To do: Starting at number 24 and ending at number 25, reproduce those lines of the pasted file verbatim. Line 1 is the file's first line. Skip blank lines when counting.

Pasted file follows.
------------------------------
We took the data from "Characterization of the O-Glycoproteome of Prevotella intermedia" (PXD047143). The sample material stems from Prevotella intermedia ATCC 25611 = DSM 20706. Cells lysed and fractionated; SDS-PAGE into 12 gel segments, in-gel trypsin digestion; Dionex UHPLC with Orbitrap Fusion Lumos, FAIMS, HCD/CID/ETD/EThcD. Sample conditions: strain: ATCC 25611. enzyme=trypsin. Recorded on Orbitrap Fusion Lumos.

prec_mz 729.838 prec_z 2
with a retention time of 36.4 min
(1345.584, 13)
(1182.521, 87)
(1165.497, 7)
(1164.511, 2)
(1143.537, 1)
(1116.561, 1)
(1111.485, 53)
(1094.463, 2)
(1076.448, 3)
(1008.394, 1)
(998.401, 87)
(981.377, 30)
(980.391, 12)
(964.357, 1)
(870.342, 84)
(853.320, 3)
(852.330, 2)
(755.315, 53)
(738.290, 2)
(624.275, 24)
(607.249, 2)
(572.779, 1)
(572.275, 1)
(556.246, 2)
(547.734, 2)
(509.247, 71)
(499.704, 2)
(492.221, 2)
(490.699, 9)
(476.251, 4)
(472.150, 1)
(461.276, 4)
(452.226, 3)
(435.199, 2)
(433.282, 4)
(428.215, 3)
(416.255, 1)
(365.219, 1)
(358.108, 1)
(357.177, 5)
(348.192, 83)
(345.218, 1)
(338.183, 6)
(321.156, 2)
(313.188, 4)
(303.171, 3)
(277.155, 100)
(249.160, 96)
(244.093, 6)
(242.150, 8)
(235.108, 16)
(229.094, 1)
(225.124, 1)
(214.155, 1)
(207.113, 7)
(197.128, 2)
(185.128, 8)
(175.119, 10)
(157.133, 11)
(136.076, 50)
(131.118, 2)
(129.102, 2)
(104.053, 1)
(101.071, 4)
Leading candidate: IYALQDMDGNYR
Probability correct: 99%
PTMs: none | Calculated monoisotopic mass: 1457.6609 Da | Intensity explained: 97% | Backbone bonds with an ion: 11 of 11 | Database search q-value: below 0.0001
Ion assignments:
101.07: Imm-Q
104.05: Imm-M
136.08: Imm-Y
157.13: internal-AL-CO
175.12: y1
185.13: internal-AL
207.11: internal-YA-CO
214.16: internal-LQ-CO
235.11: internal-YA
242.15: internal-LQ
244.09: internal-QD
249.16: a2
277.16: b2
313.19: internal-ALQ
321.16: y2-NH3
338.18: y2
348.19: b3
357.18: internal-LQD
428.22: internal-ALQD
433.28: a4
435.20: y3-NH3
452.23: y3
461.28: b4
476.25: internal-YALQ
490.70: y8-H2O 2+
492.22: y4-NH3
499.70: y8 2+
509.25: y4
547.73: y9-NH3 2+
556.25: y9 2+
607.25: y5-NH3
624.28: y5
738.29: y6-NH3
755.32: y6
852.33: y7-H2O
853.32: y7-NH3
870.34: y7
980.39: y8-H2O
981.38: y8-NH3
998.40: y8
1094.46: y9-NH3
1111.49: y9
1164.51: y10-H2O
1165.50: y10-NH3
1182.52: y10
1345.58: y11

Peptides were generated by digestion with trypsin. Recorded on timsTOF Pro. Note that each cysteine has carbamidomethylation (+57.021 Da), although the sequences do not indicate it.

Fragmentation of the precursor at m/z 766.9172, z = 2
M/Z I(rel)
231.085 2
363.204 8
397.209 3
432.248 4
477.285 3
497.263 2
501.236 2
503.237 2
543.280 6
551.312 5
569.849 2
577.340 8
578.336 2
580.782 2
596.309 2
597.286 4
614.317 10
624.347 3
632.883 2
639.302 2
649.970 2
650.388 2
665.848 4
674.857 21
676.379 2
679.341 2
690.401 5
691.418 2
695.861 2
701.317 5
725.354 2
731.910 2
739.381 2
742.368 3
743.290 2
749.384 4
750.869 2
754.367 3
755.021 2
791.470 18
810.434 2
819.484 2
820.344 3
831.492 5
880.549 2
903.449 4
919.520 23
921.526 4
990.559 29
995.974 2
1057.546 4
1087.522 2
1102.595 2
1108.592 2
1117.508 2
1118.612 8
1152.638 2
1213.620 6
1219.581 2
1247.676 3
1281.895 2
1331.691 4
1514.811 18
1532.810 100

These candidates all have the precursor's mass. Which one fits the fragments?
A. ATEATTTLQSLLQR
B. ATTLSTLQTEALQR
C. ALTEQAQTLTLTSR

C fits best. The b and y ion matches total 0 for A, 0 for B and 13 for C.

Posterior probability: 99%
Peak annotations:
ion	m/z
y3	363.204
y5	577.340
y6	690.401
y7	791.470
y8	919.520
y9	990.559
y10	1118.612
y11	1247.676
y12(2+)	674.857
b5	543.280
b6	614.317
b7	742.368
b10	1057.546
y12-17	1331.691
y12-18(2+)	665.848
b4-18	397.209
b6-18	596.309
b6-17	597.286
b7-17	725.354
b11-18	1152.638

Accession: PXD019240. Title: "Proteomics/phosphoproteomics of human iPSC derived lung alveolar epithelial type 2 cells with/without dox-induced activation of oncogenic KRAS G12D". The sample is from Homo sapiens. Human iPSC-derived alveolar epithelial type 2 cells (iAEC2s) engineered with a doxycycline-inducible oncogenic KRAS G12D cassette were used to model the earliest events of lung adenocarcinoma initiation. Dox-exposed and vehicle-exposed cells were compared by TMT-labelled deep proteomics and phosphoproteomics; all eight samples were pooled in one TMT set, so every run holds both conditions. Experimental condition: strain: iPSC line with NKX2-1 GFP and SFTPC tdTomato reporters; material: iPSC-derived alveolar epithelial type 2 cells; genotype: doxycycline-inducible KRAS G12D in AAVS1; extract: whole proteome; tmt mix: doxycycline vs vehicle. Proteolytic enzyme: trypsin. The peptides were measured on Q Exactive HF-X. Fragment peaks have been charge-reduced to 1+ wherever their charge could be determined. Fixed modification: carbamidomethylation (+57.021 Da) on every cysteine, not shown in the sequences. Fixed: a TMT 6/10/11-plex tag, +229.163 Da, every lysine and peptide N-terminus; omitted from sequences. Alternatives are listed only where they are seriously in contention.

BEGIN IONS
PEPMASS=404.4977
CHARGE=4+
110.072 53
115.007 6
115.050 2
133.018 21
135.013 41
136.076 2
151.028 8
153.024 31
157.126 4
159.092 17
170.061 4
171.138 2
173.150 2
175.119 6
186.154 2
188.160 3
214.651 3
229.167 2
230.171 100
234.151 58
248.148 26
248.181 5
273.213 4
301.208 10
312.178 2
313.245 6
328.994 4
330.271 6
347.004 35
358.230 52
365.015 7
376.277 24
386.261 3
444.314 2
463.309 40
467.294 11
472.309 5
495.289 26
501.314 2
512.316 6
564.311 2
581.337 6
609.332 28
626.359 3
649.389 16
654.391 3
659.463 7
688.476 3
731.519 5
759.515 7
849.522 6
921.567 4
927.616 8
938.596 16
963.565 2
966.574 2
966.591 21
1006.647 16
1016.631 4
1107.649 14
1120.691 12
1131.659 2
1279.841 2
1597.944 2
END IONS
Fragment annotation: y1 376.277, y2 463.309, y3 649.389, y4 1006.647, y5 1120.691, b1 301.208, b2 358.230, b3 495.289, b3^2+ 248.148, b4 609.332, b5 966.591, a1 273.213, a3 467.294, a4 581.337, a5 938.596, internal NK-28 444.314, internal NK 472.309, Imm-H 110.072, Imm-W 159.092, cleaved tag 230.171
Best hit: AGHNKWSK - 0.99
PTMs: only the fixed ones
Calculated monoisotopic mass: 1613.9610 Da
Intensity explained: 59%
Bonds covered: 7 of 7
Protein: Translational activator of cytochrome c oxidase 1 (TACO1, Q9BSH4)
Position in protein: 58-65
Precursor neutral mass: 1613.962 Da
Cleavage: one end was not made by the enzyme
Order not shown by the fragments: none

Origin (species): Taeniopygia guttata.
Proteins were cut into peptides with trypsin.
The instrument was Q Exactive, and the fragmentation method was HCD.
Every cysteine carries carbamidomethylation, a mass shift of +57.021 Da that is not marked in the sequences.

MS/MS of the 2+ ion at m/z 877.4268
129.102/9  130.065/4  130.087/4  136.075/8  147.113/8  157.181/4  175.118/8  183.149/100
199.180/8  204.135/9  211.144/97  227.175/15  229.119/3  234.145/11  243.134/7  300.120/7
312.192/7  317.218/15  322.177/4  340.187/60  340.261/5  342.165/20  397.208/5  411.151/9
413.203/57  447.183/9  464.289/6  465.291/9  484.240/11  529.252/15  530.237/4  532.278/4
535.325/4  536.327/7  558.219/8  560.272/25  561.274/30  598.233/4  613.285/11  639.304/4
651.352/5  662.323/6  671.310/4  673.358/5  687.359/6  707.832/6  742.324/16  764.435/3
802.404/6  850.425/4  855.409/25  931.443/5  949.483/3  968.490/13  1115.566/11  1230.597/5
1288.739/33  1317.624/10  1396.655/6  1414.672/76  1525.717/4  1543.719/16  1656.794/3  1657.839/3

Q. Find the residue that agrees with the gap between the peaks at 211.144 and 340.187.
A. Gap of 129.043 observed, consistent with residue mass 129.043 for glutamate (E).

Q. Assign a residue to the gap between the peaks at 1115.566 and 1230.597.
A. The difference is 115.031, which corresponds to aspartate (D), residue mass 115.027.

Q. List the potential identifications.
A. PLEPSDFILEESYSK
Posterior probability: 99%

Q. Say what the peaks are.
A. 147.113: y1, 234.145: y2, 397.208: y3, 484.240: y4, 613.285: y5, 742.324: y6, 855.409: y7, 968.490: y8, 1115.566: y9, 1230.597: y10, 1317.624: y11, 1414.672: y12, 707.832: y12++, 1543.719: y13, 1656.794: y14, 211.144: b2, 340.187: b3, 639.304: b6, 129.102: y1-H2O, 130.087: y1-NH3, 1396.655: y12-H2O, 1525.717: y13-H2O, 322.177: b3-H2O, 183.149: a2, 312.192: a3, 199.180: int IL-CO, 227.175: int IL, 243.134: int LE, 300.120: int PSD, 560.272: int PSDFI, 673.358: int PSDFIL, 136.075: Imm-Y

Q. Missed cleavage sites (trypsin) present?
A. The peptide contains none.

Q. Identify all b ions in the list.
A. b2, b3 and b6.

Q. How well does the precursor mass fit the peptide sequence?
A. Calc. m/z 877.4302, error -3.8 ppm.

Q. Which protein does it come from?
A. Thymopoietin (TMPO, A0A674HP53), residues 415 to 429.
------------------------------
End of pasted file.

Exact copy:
(607.249, 2)
(572.779, 1)